Why poly-repo

organization
management
Our reasons for structuring projects (both software and websites) in a poly-repo rather than mono-repo style.
Published

December 5, 2023

Context and problem statement

The core issue and question here is:

How do we decide to structure and organize our projects, both software products as well as documentation and training material?

We initially set out to build a single final software product that can be installed on servers and used as is. However, some components of our software could be useful on their own. So we’ve started building another product as a Git repo. Which has lead us into this issue and question, since we don’t want to start doing something major without considering why we are doing it and what the impact might be. And then coming to a conscious and agreed upon decision.

We also will be working on other, side projects for Steno Aarhus and other potential projects related, but not connected to the core Seedcase product. For example, we will be helping design and build CPR validation checks or volunteer databases. We will be creating multiple repositories/projects, so if we have a streamlined approach and workflow to creating and developing projects in this way, of having multiple repositories for different projects, it would be easier to manage.

See some discussion of the beginning of this issue here.

Decision drivers

  • Tracking and managing projects:
    • Looking over the list of issues in any given project right now can feel overwhelming because of the number of issues (the list will only grow). Trying to look through the list to find ones relevant to the component of the project you are working on can be a bit of an “analysis paralysis”.
    • Tracking issues in sub-projects/components within a single repo means making heavily use of custom labels, which can be a challenge from a management point of view.
    • I’d like to eventually get to a place where we can dedicate a chunk of time to working on one specific project. My inspiration for how to do that comes from the tidyverse team at RStudio/Posit. They let issues build up in an R package/project over time before dedicating time to working through as many of those issues as possible. Once done, they switch to another project that has a lot of issues.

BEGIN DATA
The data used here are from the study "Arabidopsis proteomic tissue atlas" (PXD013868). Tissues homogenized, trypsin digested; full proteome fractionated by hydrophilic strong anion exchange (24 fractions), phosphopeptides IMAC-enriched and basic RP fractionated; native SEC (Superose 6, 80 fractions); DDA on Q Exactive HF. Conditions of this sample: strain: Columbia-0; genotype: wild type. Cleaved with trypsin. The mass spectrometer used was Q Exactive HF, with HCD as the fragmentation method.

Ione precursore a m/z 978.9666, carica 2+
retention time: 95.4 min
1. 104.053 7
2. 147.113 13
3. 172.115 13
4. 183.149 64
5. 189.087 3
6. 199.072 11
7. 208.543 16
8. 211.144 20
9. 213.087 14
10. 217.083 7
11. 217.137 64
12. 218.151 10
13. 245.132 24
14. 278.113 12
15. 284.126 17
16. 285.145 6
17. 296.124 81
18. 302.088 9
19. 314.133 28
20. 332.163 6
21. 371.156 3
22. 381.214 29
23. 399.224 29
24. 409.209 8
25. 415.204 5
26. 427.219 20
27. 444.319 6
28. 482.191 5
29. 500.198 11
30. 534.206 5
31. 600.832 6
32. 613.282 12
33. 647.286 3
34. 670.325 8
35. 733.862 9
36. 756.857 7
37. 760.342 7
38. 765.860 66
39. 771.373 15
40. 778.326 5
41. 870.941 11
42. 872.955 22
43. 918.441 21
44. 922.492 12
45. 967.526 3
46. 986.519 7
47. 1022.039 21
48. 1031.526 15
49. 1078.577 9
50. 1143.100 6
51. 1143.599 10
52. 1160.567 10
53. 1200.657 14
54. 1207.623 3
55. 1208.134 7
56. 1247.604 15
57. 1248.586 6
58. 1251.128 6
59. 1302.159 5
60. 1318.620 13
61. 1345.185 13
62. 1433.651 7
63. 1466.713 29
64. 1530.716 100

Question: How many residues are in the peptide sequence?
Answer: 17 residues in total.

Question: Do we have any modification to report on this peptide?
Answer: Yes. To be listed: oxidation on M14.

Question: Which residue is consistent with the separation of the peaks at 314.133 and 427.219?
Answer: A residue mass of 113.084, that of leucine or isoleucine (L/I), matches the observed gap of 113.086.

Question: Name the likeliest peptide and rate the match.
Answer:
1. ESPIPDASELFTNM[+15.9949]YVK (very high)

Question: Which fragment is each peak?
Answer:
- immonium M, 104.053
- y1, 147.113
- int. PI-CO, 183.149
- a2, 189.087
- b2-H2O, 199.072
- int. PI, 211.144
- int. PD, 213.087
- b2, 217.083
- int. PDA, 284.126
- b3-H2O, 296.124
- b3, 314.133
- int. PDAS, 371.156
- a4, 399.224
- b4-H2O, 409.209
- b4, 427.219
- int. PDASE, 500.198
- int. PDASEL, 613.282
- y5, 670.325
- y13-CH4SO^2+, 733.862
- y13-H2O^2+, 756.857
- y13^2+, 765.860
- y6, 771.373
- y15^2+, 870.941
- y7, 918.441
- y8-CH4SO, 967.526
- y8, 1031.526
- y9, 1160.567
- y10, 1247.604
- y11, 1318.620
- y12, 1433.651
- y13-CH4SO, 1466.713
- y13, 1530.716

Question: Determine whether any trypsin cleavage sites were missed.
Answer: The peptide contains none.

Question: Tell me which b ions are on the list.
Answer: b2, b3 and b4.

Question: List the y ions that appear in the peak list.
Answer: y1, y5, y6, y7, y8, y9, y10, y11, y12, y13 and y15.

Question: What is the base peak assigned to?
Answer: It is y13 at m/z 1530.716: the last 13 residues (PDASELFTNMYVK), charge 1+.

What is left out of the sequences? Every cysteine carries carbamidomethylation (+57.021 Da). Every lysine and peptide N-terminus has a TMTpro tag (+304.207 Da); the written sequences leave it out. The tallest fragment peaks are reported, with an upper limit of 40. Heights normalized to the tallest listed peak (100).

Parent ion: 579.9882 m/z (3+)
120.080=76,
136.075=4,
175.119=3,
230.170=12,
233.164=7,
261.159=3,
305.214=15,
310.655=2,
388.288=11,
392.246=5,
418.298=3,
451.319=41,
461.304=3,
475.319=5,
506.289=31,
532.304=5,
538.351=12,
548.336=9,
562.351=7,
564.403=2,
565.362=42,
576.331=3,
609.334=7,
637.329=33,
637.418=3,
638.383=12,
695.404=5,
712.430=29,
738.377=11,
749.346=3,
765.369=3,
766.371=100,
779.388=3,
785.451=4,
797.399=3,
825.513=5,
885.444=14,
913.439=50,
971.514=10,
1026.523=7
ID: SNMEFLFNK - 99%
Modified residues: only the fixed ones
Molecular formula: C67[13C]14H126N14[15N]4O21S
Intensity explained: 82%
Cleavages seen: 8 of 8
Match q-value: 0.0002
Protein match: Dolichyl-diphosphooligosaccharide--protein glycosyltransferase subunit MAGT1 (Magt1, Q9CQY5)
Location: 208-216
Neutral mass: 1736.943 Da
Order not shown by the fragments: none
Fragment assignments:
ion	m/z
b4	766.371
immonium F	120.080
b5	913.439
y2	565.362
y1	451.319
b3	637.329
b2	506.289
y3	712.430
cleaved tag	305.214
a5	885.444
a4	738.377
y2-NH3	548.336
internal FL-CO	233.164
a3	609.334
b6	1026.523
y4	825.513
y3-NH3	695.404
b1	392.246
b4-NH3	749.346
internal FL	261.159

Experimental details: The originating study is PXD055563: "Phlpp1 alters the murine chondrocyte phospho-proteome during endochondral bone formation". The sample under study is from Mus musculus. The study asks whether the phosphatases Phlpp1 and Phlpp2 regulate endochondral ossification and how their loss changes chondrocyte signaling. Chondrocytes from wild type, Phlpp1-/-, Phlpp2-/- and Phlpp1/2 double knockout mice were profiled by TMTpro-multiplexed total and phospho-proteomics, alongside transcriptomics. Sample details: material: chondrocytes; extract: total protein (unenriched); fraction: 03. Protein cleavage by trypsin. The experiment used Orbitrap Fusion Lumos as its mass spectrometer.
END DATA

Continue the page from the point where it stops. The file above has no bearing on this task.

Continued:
• Setting up continuous integration and deployment: We haven’t yet set up CI/CD, but a lot of standard templates are based on a one repo is one package/app/product approach (for instance, CI’s for testing and building Python packages or deploying Docker images to DockerHub).
  • We’re already splitting projects into other repos.
    • We’re building a separate seedcase-registry product, which is the data project registration component of seedcase. This product will be imported/loaded into seedcase.
  • Open source projects are usually a “one-repo is one-product/output” format (e.g. R or Python package). Contributors will likely be people who have experience working in open source communities and projects.
  • We are starting to and will be creating and building multiple products, both within the overall aim of the Seedcase Project, but also sub-projects at Steno and potential (independent) extensions to Seedcase products.
  • Providing common repository templates, build processes, and CI/CD for Steno Aarhus (and others in the future), so we’ll need to build these anyway.
  • We need to consider the workflow for the team over the long term. Some decisions make more sense in the short term, but in the long term don’t make sense.

Considered options

There are multiple existing posts about this exact issue of mono- vs poly-repos, which I am listing below, that helped me write up this decision.

Almost all sources say, which you choose depends on your own situation.

Mono-repo

A mono-repo is where all code for a product is kept and developed in one Git repository. Many large companies like Google and Facebook use a mono-repo approach to developing their software products. This approach looks a bit like this, where each project is a folder under the main repo:

main/
├── .git/
├── project1/
│   ├── tests/
│   ├── docs/
│   ├── src/
│   └── build
├── project2/
│   ├── tests/
│   ├── docs/
│   ├── src/
│   └── build
└── project3/
    ├── tests/
    ├── docs/
    ├── src/
    └── build

Pros:

  • It works quite well when the core software service will inevitably be deployed and used as a single service, for instance with Google’s Search Engine.
  • It’s a bit easier for smaller teams to use a mono-repo approach since it allows the team to move a bit faster in developing the product.